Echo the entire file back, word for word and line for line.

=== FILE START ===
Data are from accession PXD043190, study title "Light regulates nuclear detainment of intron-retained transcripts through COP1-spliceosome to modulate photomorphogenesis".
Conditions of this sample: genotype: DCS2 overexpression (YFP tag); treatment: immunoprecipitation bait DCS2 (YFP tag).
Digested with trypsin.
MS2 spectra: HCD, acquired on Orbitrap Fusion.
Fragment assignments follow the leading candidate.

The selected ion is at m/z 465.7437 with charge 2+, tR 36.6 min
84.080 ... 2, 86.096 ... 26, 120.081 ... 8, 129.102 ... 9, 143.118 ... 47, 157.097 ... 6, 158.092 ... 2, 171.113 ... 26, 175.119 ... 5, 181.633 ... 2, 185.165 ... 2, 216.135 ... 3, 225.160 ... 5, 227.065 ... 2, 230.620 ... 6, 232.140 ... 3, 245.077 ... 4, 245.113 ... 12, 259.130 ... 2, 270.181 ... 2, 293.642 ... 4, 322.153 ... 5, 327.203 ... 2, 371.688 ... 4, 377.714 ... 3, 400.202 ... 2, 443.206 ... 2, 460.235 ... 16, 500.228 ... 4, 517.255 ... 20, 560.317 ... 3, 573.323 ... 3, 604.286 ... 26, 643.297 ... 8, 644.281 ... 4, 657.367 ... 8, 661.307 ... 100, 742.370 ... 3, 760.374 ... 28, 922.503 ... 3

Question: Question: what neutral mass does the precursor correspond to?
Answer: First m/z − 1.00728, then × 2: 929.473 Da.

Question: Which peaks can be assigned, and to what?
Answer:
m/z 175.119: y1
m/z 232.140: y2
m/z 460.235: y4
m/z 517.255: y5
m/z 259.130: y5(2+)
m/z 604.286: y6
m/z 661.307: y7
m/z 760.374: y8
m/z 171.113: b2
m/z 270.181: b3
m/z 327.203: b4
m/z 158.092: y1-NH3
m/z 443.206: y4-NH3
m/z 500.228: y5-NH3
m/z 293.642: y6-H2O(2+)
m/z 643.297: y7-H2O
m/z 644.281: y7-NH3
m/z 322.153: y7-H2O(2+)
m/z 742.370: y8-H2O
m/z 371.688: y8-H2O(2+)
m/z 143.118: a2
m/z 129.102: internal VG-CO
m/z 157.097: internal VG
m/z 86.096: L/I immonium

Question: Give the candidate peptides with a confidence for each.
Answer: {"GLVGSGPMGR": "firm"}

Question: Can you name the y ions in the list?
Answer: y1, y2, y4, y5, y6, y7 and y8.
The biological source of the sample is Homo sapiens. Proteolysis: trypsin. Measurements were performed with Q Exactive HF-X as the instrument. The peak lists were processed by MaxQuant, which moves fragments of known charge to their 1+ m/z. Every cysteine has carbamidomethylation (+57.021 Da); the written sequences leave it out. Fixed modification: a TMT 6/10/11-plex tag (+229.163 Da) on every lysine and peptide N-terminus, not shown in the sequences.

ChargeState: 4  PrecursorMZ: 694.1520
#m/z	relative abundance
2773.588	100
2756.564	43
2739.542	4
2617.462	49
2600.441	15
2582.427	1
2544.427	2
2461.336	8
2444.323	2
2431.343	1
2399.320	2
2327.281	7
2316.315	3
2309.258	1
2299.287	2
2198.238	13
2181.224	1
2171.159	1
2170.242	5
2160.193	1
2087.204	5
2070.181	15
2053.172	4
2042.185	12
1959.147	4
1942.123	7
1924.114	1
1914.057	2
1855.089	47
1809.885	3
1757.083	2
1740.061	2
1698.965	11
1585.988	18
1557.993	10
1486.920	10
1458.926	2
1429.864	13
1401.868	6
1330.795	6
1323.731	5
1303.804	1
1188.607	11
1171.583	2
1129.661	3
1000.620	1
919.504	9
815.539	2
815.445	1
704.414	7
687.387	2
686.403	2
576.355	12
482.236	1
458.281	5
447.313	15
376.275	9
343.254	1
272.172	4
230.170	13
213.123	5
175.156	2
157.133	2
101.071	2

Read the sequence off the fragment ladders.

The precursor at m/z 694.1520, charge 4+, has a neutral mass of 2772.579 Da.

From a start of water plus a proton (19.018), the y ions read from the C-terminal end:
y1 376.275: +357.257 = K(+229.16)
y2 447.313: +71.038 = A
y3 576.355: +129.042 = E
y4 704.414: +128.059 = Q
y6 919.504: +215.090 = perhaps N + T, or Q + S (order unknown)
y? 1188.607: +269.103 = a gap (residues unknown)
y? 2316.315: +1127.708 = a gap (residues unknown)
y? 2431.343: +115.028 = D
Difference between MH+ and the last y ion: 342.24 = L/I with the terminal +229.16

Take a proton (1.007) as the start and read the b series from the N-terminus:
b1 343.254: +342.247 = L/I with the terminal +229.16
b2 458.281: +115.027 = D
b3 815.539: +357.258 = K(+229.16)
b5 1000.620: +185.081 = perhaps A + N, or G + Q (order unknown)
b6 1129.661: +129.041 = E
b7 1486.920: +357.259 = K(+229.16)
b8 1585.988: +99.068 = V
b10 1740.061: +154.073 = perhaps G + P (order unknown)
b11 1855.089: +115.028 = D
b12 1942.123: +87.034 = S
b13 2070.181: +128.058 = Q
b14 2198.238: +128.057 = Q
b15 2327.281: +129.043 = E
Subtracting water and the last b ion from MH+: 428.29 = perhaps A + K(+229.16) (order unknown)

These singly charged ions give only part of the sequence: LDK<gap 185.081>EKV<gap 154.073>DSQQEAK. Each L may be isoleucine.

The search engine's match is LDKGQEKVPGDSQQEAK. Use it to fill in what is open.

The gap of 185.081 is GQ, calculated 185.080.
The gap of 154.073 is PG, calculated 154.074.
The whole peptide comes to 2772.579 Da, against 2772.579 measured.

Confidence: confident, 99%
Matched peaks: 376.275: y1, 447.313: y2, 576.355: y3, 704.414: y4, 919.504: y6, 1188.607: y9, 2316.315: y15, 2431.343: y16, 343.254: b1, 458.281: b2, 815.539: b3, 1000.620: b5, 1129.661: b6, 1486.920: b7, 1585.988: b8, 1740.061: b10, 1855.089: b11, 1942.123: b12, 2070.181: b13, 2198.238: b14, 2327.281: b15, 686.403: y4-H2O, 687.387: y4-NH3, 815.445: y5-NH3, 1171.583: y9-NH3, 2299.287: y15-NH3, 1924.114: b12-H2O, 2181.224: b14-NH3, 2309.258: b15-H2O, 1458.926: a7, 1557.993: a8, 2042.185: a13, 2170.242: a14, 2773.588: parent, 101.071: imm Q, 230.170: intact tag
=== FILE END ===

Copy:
Data are from accession PXD043190, study title "Light regulates nuclear detainment of intron-retained transcripts through COP1-spliceosome to modulate photomorphogenesis".
Conditions of this sample: genotype: DCS2 overexpression (YFP tag); treatment: immunoprecipitation bait DCS2 (YFP tag).
Digested with trypsin.
MS2 spectra: HCD, acquired on Orbitrap Fusion.
Fragment assignments follow the leading candidate.

The selected ion is at m/z 465.7437 with charge 2+, tR 36.6 min
84.080 ... 2, 86.096 ... 26, 120.081 ... 8, 129.102 ... 9, 143.118 ... 47, 157.097 ... 6, 158.092 ... 2, 171.113 ... 26, 175.119 ... 5, 181.633 ... 2, 185.165 ... 2, 216.135 ... 3, 225.160 ... 5, 227.065 ... 2, 230.620 ... 6, 232.140 ... 3, 245.077 ... 4, 245.113 ... 12, 259.130 ... 2, 270.181 ... 2, 293.642 ... 4, 322.153 ... 5, 327.203 ... 2, 371.688 ... 4, 377.714 ... 3, 400.202 ... 2, 443.206 ... 2, 460.235 ... 16, 500.228 ... 4, 517.255 ... 20, 560.317 ... 3, 573.323 ... 3, 604.286 ... 26, 643.297 ... 8, 644.281 ... 4, 657.367 ... 8, 661.307 ... 100, 742.370 ... 3, 760.374 ... 28, 922.503 ... 3

Question: Question: what neutral mass does the precursor correspond to?
Answer: First m/z − 1.00728, then × 2: 929.473 Da.

Question: Which peaks can be assigned, and to what?
Answer:
m/z 175.119: y1
m/z 232.140: y2
m/z 460.235: y4
m/z 517.255: y5
m/z 259.130: y5(2+)
m/z 604.286: y6
m/z 661.307: y7
m/z 760.374: y8
m/z 171.113: b2
m/z 270.181: b3
m/z 327.203: b4
m/z 158.092: y1-NH3
m/z 443.206: y4-NH3
m/z 500.228: y5-NH3
m/z 293.642: y6-H2O(2+)
m/z 643.297: y7-H2O
m/z 644.281: y7-NH3
m/z 322.153: y7-H2O(2+)
m/z 742.370: y8-H2O
m/z 371.688: y8-H2O(2+)
m/z 143.118: a2
m/z 129.102: internal VG-CO
m/z 157.097: internal VG
m/z 86.096: L/I immonium

Question: Give the candidate peptides with a confidence for each.
Answer: {"GLVGSGPMGR": "firm"}

Question: Can you name the y ions in the list?
Answer: y1, y2, y4, y5, y6, y7 and y8.
The biological source of the sample is Homo sapiens. Proteolysis: trypsin. Measurements were performed with Q Exactive HF-X as the instrument. The peak lists were processed by MaxQuant, which moves fragments of known charge to their 1+ m/z. Every cysteine has carbamidomethylation (+57.021 Da); the written sequences leave it out. Fixed modification: a TMT 6/10/11-plex tag (+229.163 Da) on every lysine and peptide N-terminus, not shown in the sequences.

ChargeState: 4  PrecursorMZ: 694.1520
#m/z	relative abundance
2773.588	100
2756.564	43
2739.542	4
2617.462	49
2600.441	15
2582.427	1
2544.427	2
2461.336	8
2444.323	2
2431.343	1
2399.320	2
2327.281	7
2316.315	3
2309.258	1
2299.287	2
2198.238	13
2181.224	1
2171.159	1
2170.242	5
2160.193	1
2087.204	5
2070.181	15
2053.172	4
2042.185	12
1959.147	4
1942.123	7
1924.114	1
1914.057	2
1855.089	47
1809.885	3
1757.083	2
1740.061	2
1698.965	11
1585.988	18
1557.993	10
1486.920	10
1458.926	2
1429.864	13
1401.868	6
1330.795	6
1323.731	5
1303.804	1
1188.607	11
1171.583	2
1129.661	3
1000.620	1
919.504	9
815.539	2
815.445	1
704.414	7
687.387	2
686.403	2
576.355	12
482.236	1
458.281	5
447.313	15
376.275	9
343.254	1
272.172	4
230.170	13
213.123	5
175.156	2
157.133	2
101.071	2

Read the sequence off the fragment ladders.

The precursor at m/z 694.1520, charge 4+, has a neutral mass of 2772.579 Da.

From a start of water plus a proton (19.018), the y ions read from the C-terminal end:
y1 376.275: +357.257 = K(+229.16)
y2 447.313: +71.038 = A
y3 576.355: +129.042 = E
y4 704.414: +128.059 = Q
y6 919.504: +215.090 = perhaps N + T, or Q + S (order unknown)
y? 1188.607: +269.103 = a gap (residues unknown)
y? 2316.315: +1127.708 = a gap (residues unknown)
y? 2431.343: +115.028 = D
Difference between MH+ and the last y ion: 342.24 = L/I with the terminal +229.16

Take a proton (1.007) as the start and read the b series from the N-terminus:
b1 343.254: +342.247 = L/I with the terminal +229.16
b2 458.281: +115.027 = D
b3 815.539: +357.258 = K(+229.16)
b5 1000.620: +185.081 = perhaps A + N, or G + Q (order unknown)
b6 1129.661: +129.041 = E
b7 1486.920: +357.259 = K(+229.16)
b8 1585.988: +99.068 = V
b10 1740.061: +154.073 = perhaps G + P (order unknown)
b11 1855.089: +115.028 = D
b12 1942.123: +87.034 = S
b13 2070.181: +128.058 = Q
b14 2198.238: +128.057 = Q
b15 2327.281: +129.043 = E
Subtracting water and the last b ion from MH+: 428.29 = perhaps A + K(+229.16) (order unknown)

These singly charged ions give only part of the sequence: LDK<gap 185.081>EKV<gap 154.073>DSQQEAK. Each L may be isoleucine.

The search engine's match is LDKGQEKVPGDSQQEAK. Use it to fill in what is open.

The gap of 185.081 is GQ, calculated 185.080.
The gap of 154.073 is PG, calculated 154.074.
The whole peptide comes to 2772.579 Da, against 2772.579 measured.

Confidence: confident, 99%
Matched peaks: 376.275: y1, 447.313: y2, 576.355: y3, 704.414: y4, 919.504: y6, 1188.607: y9, 2316.315: y15, 2431.343: y16, 343.254: b1, 458.281: b2, 815.539: b3, 1000.620: b5, 1129.661: b6, 1486.920: b7, 1585.988: b8, 1740.061: b10, 1855.089: b11, 1942.123: b12, 2070.181: b13, 2198.238: b14, 2327.281: b15, 686.403: y4-H2O, 687.387: y4-NH3, 815.445: y5-NH3, 1171.583: y9-NH3, 2299.287: y15-NH3, 1924.114: b12-H2O, 2181.224: b14-NH3, 2309.258: b15-H2O, 1458.926: a7, 1557.993: a8, 2042.185: a13, 2170.242: a14, 2773.588: parent, 101.071: imm Q, 230.170: intact tag